On the free day Stewart and I took a local shuttle bus to the far side of these lakes and explored Muckross House and Abbey but more of that in a minute.

Our friends live out on Kerry Head and we hadn't seen them for nearly 10 years during which time my friend's husband had had a nasty stroke so it was lovely to see both of them after such a long time.  Peter has a nap in the afternoons so we were able to relax for a while in June's lovely conservatory while June plied me with wine.  As you can see I had a constant little companion, Ant, who took a shine to us.  I had wanted to take June a gift as it had been so long since we'd seen her and her life is taken up with looking after Peter so I made her a happy quilt, at least, the colours look happy.

A charm pack in my stash meant it went together quickly and I put a fleece back on it so it would be snuggly.  All the sashing and binding was done on the machine too so it was an easy make.  I'm happy to say June was delighted :-)  

Our time with June was all too short but it was lovely to have seen her and Peter at least.  We must try and get across there again before too long.

On the following day we caught a local Shuttle Bus and took ourselves off to Muckross House.   The shuttle bus is new since we were last in Killarney but it is a great innovation (I'm not sure whether the Jaunting Cars would agree) and suited our purposes for the day.  We had been on a jaunting car ride previously and I didn't feel up to it again as I was feeling a bit below par.  The bus was excellent though.  The driver kept us entertained and informed and was very relaxed as only the Irish can be about the itinerary and schedule.  He did make sure that we knew where to be and when.

Muckross House is a jewel in the crown of Killarney.  It sits in an idyllic position overlooking Muckross Lake and looked resplendent in the Spring sunshine.  (I sound like a travelogue!).
First stop was the new cafe complex for some refreshments.

How's that for a view?!

 It was quite a windy day and the cherry tree was shedding its petals like confetti.

 This beautiful old tree was colossal, the photos don't do it justice and its shapes were fascinating.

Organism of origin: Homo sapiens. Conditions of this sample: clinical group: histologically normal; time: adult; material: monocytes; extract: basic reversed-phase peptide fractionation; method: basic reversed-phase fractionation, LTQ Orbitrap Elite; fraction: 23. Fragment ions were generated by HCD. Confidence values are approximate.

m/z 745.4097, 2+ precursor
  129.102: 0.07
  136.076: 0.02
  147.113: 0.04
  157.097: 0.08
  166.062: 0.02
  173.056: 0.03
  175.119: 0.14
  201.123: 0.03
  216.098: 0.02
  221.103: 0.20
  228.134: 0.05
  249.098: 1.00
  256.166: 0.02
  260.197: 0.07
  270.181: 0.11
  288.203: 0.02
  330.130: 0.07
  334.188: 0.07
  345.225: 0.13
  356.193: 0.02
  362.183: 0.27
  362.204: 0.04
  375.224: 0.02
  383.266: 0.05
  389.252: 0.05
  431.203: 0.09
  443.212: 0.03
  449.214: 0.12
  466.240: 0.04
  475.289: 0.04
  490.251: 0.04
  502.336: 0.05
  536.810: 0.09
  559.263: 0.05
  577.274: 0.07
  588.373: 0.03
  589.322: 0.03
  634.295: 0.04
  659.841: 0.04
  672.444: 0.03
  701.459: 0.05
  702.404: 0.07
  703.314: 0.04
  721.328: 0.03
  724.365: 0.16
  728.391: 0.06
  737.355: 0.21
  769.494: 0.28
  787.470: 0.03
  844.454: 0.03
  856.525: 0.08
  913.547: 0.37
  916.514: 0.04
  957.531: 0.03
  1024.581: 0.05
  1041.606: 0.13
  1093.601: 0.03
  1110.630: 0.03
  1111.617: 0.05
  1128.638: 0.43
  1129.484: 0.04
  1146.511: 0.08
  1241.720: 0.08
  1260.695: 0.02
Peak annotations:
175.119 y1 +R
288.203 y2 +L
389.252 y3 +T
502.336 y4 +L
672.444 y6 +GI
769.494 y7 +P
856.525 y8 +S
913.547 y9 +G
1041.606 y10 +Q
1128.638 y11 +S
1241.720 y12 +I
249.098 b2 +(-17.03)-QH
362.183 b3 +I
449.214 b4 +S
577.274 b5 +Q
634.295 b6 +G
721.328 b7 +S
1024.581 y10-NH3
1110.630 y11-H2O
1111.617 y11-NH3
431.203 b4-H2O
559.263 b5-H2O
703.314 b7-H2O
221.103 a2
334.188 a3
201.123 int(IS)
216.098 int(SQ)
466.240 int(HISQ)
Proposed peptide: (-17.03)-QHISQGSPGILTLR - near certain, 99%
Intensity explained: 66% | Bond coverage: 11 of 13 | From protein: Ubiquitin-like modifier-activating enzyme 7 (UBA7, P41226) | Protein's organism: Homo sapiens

We had a lovely wander through the gardens and then ventured down to the lake shore.  The grounds were really busy but you wouldn't think it from the photos.

 This beautiful rhododendron bloom came floating by.

The water was making some beautiful patterns to inspire me.

Our next hop on the Shuttle Bus took us to neighbouring Muckross Abbey which proved to be a magical place.   You first see it as you walk down from the road,

The graveyard is still in use and has some interesting memorials and tombs.

Susan Lenz would enjoy a visit here.

The abbey itself is partially ruined but there is free access to the site, which is beautiful.

 This ancient yew tree grows up through the middle of the cloisters.  Yew trees are said to ward off evil and it must be doing its job as, on the day we visited, we saw no sign of 'the brown man' who is reported to haunt the site.

Apparently some have reported a spooky atmosphere but we felt only peace and calm throughout our visit to this beautiful building. 

Finally, (thank god, you're probably saying) it was time to travel back across Ireland via Adare and another abbey.

You're probably ready for a cup of tea now so I'll say tarrah for now.  If I can manage the technology I'm going to start a page for an online course I'm doing at Academy of Quilting with Elizabeth Barton on Working in a Series.  Watch this space!